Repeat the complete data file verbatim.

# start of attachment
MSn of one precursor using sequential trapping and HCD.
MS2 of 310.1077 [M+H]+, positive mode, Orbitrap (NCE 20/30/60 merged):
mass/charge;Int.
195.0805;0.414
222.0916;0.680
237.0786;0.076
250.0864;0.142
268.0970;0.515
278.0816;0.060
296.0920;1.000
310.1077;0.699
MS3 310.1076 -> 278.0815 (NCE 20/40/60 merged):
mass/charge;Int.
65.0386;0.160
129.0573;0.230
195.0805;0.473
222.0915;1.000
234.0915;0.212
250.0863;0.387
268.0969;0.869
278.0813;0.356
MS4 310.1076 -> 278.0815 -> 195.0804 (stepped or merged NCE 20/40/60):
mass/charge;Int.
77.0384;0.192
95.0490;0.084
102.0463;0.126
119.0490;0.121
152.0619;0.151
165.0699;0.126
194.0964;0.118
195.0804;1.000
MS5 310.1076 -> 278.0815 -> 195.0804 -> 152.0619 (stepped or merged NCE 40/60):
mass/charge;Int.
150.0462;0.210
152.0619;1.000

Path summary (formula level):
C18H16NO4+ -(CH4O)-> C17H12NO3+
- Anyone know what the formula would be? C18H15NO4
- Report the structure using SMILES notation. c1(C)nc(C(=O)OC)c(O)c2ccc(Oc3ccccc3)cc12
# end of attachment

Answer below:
MSn of one precursor using sequential trapping and HCD.
MS2 of 310.1077 [M+H]+, positive mode, Orbitrap (NCE 20/30/60 merged):
mass/charge;Int.
195.0805;0.414
222.0916;0.680
237.0786;0.076
250.0864;0.142
268.0970;0.515
278.0816;0.060
296.0920;1.000
310.1077;0.699
MS3 310.1076 -> 278.0815 (NCE 20/40/60 merged):
mass/charge;Int.
65.0386;0.160
129.0573;0.230
195.0805;0.473
222.0915;1.000
234.0915;0.212
250.0863;0.387
268.0969;0.869
278.0813;0.356
MS4 310.1076 -> 278.0815 -> 195.0804 (stepped or merged NCE 20/40/60):
mass/charge;Int.
77.0384;0.192
95.0490;0.084
102.0463;0.126
119.0490;0.121
152.0619;0.151
165.0699;0.126
194.0964;0.118
195.0804;1.000
MS5 310.1076 -> 278.0815 -> 195.0804 -> 152.0619 (stepped or merged NCE 40/60):
mass/charge;Int.
150.0462;0.210
152.0619;1.000

Path summary (formula level):
C18H16NO4+ -(CH4O)-> C17H12NO3+
- Anyone know what the formula would be? C18H15NO4
- Report the structure using SMILES notation. c1(C)nc(C(=O)OC)c(O)c2ccc(Oc3ccccc3)cc12